Inefficient-Sounding Postnup Agreements Are Becoming More PopularS

American couples who have wearied of constant wrangling over who has to take out the trash, feed the fish, fetch the mail, or clean mashed-up lima beans out of the kitchen sink again even though there's never been a garbage disposal, are seeking succor in postnuptial agreements, once again proving Alexis de Tocqueville right about democracies being full of unreasonably litigious people.

The postnup, writes the Daily Beast's Jacoba Urist, is starting to gain the popularity that its antecedent cousin the prenup had 20 years ago. According to a 2007 study on postnups by the American Academy of Matrimonial Lawyers, half of lawyers polled reported an upswing in clients requesting a postnup. Since, then AAML President Ken Altshuler says that his own casual polling has revealed a steady increase in the drafting of postnup agreements across all age groups.

The postnup can help referee seemingly petty disagreements about household chores, as well as some more serious disagreements concerning spousal misbehavior, such as a man whose wife made him sign a postnup after his third DUI. Lifestyle provisions — who has to do what menial domestic task to keep the marital life raft from being overwhelmed by tiger sharks — still only account for a minority of postnup agreements according to D.C. divorce attorney Sanford Ain, but Ain notes that the recession has prompted some couples to draft postnups in an effort to shore up their dwindling finances. Nothing says, "We're going to weather this economic downturn together, darling" like a frantic partitioning of assets.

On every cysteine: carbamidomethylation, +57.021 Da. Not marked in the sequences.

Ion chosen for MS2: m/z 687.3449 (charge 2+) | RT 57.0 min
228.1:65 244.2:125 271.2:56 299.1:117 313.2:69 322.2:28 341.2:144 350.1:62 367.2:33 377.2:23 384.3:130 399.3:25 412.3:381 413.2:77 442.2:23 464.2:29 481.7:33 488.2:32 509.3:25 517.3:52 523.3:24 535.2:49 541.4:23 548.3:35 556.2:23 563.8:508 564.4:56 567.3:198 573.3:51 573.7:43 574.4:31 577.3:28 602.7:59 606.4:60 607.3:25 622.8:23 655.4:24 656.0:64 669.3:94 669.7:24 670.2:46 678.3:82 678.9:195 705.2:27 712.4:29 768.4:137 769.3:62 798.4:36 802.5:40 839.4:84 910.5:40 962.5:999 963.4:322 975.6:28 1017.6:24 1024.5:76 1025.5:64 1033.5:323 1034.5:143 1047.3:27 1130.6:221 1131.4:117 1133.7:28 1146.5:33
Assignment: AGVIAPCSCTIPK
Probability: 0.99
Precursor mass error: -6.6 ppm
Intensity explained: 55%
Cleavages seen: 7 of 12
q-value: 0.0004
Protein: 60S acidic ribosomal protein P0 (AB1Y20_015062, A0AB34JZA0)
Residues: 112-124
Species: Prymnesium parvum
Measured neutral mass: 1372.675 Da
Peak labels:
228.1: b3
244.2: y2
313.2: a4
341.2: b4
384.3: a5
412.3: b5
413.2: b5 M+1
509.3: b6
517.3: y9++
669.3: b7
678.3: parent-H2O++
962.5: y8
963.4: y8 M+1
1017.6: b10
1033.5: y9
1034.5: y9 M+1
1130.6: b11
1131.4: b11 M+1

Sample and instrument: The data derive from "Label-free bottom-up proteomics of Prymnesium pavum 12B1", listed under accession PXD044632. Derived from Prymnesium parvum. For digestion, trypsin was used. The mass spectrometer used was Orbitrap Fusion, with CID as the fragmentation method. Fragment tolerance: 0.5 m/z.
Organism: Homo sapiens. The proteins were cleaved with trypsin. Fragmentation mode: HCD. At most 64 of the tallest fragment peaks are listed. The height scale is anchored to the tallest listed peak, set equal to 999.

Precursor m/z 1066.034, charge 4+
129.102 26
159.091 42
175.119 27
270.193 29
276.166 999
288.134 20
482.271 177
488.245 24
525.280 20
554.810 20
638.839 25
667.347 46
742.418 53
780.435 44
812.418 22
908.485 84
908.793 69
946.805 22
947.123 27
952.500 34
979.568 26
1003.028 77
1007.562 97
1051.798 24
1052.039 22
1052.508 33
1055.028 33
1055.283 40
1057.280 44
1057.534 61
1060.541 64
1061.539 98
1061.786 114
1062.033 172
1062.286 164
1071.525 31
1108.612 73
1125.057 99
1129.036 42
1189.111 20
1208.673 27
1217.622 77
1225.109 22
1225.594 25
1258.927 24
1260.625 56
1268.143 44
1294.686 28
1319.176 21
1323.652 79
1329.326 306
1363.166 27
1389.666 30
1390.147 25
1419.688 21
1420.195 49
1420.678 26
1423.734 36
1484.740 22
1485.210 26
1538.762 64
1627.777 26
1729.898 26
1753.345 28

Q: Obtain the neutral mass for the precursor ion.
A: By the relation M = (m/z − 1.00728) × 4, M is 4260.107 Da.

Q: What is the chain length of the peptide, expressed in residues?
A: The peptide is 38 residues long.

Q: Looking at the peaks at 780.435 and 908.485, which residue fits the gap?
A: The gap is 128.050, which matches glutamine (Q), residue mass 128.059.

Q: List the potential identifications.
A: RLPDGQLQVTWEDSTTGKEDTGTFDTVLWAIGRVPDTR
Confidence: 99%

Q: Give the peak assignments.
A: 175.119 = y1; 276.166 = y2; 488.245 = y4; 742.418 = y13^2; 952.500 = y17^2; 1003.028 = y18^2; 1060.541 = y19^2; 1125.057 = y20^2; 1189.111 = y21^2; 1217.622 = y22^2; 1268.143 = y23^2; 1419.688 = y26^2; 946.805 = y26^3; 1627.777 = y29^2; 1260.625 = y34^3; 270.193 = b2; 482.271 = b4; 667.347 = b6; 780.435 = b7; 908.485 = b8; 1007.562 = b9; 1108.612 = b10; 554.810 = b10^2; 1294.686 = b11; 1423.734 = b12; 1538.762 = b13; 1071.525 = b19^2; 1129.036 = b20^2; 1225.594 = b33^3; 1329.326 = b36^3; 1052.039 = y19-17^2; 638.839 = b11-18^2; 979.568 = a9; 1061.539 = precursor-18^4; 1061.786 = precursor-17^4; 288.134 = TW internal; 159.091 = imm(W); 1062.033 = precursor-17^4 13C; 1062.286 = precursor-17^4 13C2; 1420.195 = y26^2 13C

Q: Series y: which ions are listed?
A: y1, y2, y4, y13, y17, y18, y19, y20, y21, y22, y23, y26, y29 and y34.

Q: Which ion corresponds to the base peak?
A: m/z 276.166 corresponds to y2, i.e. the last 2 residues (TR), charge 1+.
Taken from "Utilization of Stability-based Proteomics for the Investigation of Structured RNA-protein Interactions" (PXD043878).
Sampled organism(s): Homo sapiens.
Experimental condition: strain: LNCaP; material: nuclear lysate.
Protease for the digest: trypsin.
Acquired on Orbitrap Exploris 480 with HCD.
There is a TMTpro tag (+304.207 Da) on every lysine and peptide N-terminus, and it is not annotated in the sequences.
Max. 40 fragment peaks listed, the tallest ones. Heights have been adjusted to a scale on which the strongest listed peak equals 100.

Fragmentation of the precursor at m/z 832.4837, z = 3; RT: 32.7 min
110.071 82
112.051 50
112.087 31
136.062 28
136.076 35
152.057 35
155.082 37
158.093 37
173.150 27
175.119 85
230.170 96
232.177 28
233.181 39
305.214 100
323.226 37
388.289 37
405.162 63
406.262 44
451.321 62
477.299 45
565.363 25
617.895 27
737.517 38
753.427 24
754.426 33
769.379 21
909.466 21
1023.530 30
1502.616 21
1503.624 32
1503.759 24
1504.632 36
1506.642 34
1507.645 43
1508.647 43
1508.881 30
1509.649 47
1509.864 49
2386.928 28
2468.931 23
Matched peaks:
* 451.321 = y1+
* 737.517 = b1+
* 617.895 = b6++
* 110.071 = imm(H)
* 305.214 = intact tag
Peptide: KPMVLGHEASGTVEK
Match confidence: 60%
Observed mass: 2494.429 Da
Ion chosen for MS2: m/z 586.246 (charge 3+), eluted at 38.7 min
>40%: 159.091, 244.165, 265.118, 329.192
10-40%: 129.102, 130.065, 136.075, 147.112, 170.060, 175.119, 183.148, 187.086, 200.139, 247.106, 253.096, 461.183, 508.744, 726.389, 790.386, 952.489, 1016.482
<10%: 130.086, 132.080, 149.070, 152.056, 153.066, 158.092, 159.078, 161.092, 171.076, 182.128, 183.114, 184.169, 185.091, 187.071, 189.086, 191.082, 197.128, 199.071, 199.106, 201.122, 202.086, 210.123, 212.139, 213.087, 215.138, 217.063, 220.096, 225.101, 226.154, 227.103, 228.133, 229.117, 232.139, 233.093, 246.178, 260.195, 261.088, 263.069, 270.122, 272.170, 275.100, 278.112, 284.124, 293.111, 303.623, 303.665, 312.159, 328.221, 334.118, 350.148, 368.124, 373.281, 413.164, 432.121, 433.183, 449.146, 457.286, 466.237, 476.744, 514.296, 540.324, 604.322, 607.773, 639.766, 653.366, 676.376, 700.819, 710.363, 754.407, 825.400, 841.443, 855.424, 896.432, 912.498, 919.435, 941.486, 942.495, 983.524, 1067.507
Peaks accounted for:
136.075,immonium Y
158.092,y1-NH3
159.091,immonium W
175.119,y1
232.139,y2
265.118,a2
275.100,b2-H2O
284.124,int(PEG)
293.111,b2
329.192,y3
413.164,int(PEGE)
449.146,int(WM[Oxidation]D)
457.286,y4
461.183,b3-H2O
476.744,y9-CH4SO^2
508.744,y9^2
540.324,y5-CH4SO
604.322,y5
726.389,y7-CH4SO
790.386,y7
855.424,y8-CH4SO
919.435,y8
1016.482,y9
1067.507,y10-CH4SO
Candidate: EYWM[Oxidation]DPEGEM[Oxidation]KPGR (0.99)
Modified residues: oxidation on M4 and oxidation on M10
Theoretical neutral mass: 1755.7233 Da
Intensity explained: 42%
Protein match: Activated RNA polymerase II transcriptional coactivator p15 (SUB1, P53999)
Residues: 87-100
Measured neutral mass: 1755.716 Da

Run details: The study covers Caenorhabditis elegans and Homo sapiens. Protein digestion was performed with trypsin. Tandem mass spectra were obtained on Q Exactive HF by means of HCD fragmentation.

Postnups, however, aren't always effective, as in the reported postnup signed by Heidi Klum and Seal that prevent the singer (who has an estimated net worth of $15 million) from leeching any of Klum's $70 million fortune. California divorce laws being notoriously malleable, Seal's lawyer made quick work of the postnup, arguing that Seal had a right to Klum's earnings over the course of the couple's marriage.

Paula Szuchman, co-author of It's Not You, It's the Dishes, — a book, I assume, for dish-washing enthusiasts and their notorious fear of commitment — contends that postnups are a way to arrange for an enforceable code of behavior in the wake of altered circumstances, such as if one spouse suddenly realizes that an obscure relative left him or her a pile of Martian gold. Or something. In cases like these, it's good to call in the attorney because what else are overwrought, contentious couples going to do with all the extra money they're worried about sharing with each other if not spend it on attorney's fees?

Postnups Becoming More Popular, but They're Not for Everyone [The Daily Beast]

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